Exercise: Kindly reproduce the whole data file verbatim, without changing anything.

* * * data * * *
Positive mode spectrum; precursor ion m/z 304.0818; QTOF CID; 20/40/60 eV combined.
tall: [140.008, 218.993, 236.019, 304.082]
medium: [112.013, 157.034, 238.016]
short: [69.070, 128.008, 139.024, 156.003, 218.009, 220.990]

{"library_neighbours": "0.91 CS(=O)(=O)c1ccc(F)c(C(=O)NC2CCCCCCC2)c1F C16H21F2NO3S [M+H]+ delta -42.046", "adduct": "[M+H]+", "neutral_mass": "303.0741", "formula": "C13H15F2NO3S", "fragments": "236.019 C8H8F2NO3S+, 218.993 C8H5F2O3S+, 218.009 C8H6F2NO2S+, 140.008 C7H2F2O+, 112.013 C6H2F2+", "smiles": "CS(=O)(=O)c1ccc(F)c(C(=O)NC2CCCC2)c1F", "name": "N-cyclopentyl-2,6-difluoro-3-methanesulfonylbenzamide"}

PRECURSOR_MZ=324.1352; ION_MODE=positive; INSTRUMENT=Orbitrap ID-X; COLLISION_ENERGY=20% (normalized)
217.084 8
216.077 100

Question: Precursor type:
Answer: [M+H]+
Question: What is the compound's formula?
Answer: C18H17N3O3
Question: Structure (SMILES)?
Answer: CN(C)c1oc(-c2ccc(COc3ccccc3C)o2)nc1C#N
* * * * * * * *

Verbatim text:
Positive mode spectrum; precursor ion m/z 304.0818; QTOF CID; 20/40/60 eV combined.
tall: [140.008, 218.993, 236.019, 304.082]
medium: [112.013, 157.034, 238.016]
short: [69.070, 128.008, 139.024, 156.003, 218.009, 220.990]

{"library_neighbours": "0.91 CS(=O)(=O)c1ccc(F)c(C(=O)NC2CCCCCCC2)c1F C16H21F2NO3S [M+H]+ delta -42.046", "adduct": "[M+H]+", "neutral_mass": "303.0741", "formula": "C13H15F2NO3S", "fragments": "236.019 C8H8F2NO3S+, 218.993 C8H5F2O3S+, 218.009 C8H6F2NO2S+, 140.008 C7H2F2O+, 112.013 C6H2F2+", "smiles": "CS(=O)(=O)c1ccc(F)c(C(=O)NC2CCCC2)c1F", "name": "N-cyclopentyl-2,6-difluoro-3-methanesulfonylbenzamide"}

PRECURSOR_MZ=324.1352; ION_MODE=positive; INSTRUMENT=Orbitrap ID-X; COLLISION_ENERGY=20% (normalized)
217.084 8
216.077 100

Question: Precursor type:
Answer: [M+H]+
Question: What is the compound's formula?
Answer: C18H17N3O3
Question: Structure (SMILES)?
Answer: CN(C)c1oc(-c2ccc(COc3ccccc3C)o2)nc1C#N